No Mercy

It was a long drive to Gnadenhütten. It was Thursday, last week, and the weather seemed cooler than usual. The rain fell for much of the drive from Rochester. It was a dark day most of the way as we traveled along the Lake Erie shore, and cut south into Ohio.

I listened to National Public Radio on the drive, searching for a new station each time I moved out of range of the one I had been listening to before. Stories repeated over the course of the day. Because different NPR stations run different shows at different times of the day, some stories repeated several times: the end of testimony in the Derek Chauvin murder trial, for instance, and his decision not to testify in his own defense; the arraignment of the police officer who killed Daunte Wright when she pulled out her pistol rather than the taser that she intended to use; and the killing of 13-year-old Adam Toledo by a Chicago police officer in a back alley. The child had been carrying a weapon, but when he turned toward the officer who pursued him–showing his hands as he had been instructed to do–the officer shot and killed him. Three people of color killed by white policemen dominated the news.

I am sure part of the problem is that police fear that everyone has guns. There are too many guns, and that needs to be part of the discussion about disarming or abolishing the police. Unless you are a hunter, you will never convince me that you need a gun. Owning a weapon is a choice made by those who want to control or threaten others or, for reasons I do not pretend to understand, those who need a killing machine to feel secure in their manhood, or for those who choose to live in fear.

Several months back, I dropped by daughter off at a gym about twenty minutes from our house. Attached to the workout facility was a large hockey center with a couple of rinks where youth leagues played their games. Because the workout lasted for only an hour, I always brought work, and waited outside in the car, doing reading for classes. One time I parked next to one of those over-sized pickup trucks that have become an all-too-common blight on our roadways. You have seen them, decorated with NRA stickers, or some form of The Punisher, or a blue line flag. The driver got out of his truck. He reached back in for something and as he stretched to do so, I could see that he was carrying a holstered gun on his hip. He pulled his black hoodie over belly, bullets and belt, and went inside to watch his kid play hockey, armed and ready for action. Many of the kids going into that rink must have been about thirteen.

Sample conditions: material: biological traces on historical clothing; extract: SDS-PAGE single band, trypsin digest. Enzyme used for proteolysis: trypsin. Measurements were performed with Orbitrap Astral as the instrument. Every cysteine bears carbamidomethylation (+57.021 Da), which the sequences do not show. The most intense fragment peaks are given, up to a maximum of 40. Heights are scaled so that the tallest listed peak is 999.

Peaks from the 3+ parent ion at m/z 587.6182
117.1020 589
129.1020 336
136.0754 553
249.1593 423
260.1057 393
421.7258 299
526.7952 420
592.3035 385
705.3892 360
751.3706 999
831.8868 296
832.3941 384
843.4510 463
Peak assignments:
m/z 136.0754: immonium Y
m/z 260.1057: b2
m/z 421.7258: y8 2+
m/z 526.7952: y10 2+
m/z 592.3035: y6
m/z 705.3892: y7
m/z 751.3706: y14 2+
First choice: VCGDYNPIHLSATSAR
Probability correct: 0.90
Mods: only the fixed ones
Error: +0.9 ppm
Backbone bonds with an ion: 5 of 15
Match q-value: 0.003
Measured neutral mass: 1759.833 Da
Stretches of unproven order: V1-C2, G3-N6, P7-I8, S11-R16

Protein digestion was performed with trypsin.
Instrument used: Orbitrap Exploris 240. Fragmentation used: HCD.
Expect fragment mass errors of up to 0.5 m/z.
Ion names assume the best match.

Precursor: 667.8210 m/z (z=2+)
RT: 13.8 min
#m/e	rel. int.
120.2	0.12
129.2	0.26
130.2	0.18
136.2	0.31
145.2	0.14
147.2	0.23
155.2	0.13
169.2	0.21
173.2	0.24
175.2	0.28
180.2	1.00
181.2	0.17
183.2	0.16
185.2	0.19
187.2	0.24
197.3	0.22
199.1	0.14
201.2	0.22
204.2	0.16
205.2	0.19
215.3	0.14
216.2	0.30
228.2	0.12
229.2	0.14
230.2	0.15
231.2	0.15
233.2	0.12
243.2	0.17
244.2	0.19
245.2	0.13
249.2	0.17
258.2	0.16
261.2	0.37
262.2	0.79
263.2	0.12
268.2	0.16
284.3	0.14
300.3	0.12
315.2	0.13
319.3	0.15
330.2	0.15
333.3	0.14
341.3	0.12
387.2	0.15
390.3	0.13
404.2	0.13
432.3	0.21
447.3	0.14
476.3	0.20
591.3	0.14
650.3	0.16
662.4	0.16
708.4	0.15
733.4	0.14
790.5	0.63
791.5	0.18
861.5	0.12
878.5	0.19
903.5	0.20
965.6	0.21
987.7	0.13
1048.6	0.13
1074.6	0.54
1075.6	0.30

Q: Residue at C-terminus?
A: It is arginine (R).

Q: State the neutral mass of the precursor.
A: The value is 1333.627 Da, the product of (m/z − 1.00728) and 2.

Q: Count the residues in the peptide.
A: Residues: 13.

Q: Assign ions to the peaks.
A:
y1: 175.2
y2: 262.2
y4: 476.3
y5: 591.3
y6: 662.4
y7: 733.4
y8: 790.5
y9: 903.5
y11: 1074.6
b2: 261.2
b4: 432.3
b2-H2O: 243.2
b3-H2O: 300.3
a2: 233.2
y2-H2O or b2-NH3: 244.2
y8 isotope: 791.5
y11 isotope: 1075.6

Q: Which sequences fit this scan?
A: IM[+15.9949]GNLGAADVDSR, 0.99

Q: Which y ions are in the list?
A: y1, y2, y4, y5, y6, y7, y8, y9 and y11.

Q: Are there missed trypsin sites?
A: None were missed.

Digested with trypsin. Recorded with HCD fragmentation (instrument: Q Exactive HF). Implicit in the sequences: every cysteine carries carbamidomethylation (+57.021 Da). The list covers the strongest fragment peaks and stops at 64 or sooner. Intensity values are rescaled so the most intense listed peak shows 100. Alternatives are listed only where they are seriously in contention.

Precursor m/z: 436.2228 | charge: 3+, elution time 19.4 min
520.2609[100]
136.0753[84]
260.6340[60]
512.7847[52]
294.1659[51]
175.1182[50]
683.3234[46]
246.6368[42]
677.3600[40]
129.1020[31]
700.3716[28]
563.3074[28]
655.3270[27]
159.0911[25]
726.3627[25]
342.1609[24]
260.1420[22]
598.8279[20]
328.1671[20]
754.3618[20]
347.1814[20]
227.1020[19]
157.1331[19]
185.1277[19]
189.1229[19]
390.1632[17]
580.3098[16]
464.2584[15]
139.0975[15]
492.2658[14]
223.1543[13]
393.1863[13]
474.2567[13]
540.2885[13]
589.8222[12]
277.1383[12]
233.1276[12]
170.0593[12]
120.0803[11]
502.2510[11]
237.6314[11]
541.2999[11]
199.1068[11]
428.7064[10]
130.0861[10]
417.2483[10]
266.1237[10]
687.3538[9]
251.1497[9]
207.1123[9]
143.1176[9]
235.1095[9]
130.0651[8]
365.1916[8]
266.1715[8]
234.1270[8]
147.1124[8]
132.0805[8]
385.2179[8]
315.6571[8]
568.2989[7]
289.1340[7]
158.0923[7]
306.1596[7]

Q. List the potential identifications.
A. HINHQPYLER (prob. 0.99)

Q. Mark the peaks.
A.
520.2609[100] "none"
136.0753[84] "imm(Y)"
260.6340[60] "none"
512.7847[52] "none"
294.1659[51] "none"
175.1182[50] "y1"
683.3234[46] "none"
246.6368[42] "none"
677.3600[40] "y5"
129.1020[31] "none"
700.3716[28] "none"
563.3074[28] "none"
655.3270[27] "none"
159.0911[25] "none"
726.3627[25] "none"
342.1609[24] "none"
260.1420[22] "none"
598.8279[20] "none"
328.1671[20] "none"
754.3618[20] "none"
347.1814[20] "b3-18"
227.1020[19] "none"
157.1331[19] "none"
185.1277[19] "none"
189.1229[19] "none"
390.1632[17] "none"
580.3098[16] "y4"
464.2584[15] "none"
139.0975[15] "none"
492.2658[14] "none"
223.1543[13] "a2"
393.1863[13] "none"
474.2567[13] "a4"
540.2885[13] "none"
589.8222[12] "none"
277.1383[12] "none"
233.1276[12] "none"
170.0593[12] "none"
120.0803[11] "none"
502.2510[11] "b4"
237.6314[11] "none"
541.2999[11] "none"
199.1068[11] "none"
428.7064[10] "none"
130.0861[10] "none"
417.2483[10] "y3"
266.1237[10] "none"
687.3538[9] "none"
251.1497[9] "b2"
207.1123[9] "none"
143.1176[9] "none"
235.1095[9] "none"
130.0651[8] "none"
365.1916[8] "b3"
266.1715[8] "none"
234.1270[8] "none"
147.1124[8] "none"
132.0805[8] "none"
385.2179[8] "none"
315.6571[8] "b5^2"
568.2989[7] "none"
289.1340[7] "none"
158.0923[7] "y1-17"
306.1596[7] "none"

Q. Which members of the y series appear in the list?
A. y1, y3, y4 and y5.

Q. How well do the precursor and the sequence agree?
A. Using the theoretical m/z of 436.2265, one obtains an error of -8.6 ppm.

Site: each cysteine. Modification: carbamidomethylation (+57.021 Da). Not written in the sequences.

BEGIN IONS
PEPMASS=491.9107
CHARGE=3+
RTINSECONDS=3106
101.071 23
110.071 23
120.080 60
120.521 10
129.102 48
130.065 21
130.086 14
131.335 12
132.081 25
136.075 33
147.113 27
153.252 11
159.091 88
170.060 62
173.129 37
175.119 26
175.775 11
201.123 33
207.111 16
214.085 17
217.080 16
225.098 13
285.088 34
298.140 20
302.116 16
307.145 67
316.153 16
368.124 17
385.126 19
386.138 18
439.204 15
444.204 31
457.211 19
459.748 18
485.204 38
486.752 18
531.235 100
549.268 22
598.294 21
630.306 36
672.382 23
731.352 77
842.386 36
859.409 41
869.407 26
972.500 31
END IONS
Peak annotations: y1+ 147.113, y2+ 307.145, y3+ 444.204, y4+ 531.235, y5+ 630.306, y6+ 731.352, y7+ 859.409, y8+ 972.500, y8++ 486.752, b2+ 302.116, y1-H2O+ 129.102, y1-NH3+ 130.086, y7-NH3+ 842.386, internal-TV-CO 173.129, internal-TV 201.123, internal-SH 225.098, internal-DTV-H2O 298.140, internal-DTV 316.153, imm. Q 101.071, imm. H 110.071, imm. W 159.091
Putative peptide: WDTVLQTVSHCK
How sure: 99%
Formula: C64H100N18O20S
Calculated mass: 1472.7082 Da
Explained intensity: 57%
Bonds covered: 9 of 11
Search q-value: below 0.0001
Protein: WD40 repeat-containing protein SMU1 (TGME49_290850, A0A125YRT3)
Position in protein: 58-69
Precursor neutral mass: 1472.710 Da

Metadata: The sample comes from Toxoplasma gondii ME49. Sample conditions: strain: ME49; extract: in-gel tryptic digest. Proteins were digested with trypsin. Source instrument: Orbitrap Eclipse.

Like Adam Toledo. I watched the video of his shooting, placed on an official Chicago website. It happened really fast. So fast. But he was shot and he went down and I saw the blood pouring out of his mouth or nose. I turned it off.

When we reached Gnadenhütten, right there beside the Tuscarawas River, the museum was closed. I called the two numbers on the locked door. The first went to voice mail. I dialed the second number. Tom answered. He drove over from his house, a very short distance away, let us in, and showed us around the museum. Lots of arrowheads. Lots of pictures of the site taken over the years since 1782, when American soldiers murdered the Christian Indians gathered there. Books that had belonged to the missionary David Zeisberger. But what really interested me was outside. The small grave where were buried the “martyrs” (to what cause?). A reconstruction of the Mission House. A site that echoes with the screams of children.

If we are to understand Native American history in all its complexity, I believe that we must confront the lacerating violence of events like Gnadenhütten. We must do so whether we are on the Right or the Left or in the middle.  I would contend that an honest rendering of this event would not differ widely on the basis of who taught it. We might differ in terms of its broader meaning. Last week, after a long drive, I saw it in the same light as I see the murder of George Floyd, the shooting of Adam Toledo, and the killing of Daunte Wright. Examples all of America’s long-enduring race war.